Up to 4,500 lb of internally-held conventional drop bombs.
Notable series variants as part of the Vickers Wellington family line.
Mk I - Initial Production Model Series; fitted with Pegasus radial engines.
Mk IA - Fitted with Nash & Thompson type nose and tail turrets.
Mk IC - Ventral turret replaced by lateral position guns.
Mk II - Fitted with Merlin powerplants.
Mk III - Fitted with either Hercules III or Hercules XI type powerplants.
Mk IV - Fitted with Twin Wasp powerplants.
Mk V - Pressurized cabins for high-altitude operation; fitted with Hercules powerplant; did not see combat service.
Mk VI - Pressurized cabins for high-altitude operation; fitted with Merlin powerplant; did not see combat service.
Mk X - Fitted with Hercules XVIII; final production version of bomber type; last flown in 1943.
DW.Mk I - Maritime Variant; anti-mine equipment
DW.Mk IC - Dedicated Mine Layer
GR.Mk VIII - Fitted with ASV radar system and Pegasus powerplant.
GR.Mk XI - Torpedo Bomber; fitted with Hercules engines.
GR.Mk XII - Torpedo Bomber; fitted with Hercules engines.
GR.Mk XIV - Torpedo Bomber; fitted with Hercules engines.
T.Mk XVII - Trainer Variant
T.Mk XVIII - Trainer Variant
C.Mk XV - Transport Conversion Models of the Mk IC model.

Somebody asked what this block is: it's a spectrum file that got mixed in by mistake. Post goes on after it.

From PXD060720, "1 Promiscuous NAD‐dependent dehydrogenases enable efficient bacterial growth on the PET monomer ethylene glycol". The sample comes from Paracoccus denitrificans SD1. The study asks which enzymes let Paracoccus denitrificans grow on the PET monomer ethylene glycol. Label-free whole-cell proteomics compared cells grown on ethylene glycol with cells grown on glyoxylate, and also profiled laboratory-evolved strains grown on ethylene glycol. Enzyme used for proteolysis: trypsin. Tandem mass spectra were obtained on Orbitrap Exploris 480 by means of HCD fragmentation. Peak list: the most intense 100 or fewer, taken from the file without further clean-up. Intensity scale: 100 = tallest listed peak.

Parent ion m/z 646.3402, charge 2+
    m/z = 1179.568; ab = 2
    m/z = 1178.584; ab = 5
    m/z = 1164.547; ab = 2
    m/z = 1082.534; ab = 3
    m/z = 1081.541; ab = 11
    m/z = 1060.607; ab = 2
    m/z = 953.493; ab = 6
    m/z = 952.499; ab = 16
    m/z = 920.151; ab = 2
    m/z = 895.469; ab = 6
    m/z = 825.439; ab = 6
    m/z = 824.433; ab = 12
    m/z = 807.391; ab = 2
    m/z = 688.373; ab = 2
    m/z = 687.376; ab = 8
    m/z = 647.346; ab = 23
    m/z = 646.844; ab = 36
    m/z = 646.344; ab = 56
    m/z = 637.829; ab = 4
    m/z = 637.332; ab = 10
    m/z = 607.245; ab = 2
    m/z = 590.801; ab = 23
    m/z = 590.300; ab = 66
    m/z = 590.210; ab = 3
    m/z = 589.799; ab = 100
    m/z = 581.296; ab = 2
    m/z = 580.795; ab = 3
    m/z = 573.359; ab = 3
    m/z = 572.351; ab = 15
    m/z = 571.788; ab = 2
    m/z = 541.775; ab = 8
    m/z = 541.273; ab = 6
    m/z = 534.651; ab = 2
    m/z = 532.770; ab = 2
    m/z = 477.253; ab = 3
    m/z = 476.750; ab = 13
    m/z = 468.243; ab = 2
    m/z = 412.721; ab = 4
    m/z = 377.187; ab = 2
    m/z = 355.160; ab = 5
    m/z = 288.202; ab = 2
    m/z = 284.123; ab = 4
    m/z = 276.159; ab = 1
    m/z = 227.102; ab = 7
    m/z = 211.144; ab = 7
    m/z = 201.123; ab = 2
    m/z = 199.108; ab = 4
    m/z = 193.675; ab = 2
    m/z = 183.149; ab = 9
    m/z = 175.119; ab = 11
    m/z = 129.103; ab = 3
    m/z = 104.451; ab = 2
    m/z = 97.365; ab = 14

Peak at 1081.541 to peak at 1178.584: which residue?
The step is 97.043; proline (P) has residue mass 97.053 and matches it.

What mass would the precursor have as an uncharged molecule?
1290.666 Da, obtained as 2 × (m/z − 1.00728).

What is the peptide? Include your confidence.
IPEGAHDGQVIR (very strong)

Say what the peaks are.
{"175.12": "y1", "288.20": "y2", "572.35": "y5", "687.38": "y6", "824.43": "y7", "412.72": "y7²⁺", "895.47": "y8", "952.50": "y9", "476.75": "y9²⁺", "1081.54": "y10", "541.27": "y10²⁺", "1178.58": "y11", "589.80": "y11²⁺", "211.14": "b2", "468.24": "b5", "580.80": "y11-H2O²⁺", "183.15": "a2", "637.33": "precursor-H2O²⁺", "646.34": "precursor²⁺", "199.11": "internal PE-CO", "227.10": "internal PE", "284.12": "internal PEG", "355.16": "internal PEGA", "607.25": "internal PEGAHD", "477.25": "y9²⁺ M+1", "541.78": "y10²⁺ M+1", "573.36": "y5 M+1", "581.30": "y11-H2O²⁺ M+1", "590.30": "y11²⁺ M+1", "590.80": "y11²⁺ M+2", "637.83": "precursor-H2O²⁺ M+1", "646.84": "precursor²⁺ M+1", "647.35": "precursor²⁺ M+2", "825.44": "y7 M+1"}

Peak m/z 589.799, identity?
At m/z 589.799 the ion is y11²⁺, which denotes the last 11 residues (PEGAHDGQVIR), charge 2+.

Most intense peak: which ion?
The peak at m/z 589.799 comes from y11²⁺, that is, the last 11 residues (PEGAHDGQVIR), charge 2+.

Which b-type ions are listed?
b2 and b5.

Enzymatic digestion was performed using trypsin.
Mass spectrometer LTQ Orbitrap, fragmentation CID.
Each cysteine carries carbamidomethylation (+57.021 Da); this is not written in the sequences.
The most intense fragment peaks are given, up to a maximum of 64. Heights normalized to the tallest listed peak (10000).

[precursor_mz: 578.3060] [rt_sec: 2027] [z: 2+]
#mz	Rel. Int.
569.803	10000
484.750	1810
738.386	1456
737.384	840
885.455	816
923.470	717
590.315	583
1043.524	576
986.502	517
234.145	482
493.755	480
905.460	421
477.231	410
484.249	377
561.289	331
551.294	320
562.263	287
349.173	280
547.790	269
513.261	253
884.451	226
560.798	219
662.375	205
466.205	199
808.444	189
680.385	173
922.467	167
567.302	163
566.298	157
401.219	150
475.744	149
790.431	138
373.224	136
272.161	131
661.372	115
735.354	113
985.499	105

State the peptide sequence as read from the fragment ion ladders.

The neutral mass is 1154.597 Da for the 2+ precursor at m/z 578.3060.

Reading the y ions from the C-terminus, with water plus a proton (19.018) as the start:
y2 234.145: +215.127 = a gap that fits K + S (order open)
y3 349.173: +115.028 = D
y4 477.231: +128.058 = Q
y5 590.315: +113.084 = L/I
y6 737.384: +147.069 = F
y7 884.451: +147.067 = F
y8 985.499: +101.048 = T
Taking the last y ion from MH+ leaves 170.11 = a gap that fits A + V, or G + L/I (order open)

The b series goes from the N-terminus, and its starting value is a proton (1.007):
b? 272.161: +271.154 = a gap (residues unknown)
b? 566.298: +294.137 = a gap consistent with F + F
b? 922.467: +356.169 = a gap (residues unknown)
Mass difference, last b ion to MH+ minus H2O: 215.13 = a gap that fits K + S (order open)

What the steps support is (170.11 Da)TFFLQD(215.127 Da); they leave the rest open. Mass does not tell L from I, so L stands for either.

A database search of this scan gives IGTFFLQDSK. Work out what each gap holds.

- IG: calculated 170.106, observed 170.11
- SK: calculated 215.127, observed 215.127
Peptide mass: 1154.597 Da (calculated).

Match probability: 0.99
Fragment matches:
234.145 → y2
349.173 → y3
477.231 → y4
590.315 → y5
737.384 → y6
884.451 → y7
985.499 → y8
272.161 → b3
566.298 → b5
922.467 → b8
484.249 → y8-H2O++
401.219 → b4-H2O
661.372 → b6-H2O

C.Mk XVI - Transport Conversion Models of the Mk IC model.
Global customers who have evaluated and/or operated the Vickers Wellington. Nations are displayed by flag, each linked to their respective national aircraft listing.

Total Production: 11,461 Units

Contractor(s): Vickers - UK
National flag of Australia National flag of Canada National flag of Czechia National flag of France National flag of modern Germany National flag of Nazi Germany National flag of Greece National flag of New Zealand National flag of Poland National flag of Portugal National flag of South Africa National flag of the United Kingdom

[ Australia; Canada; Czechoslovakia; France (Free French); Nazi Germany; Greece; New Zealand; Poland; Portugal; South Africa; United Kingdom ]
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Image of the Vickers Wellington

Going Further...
The Vickers Wellington Medium Bomber Aircraft appears in the following collections: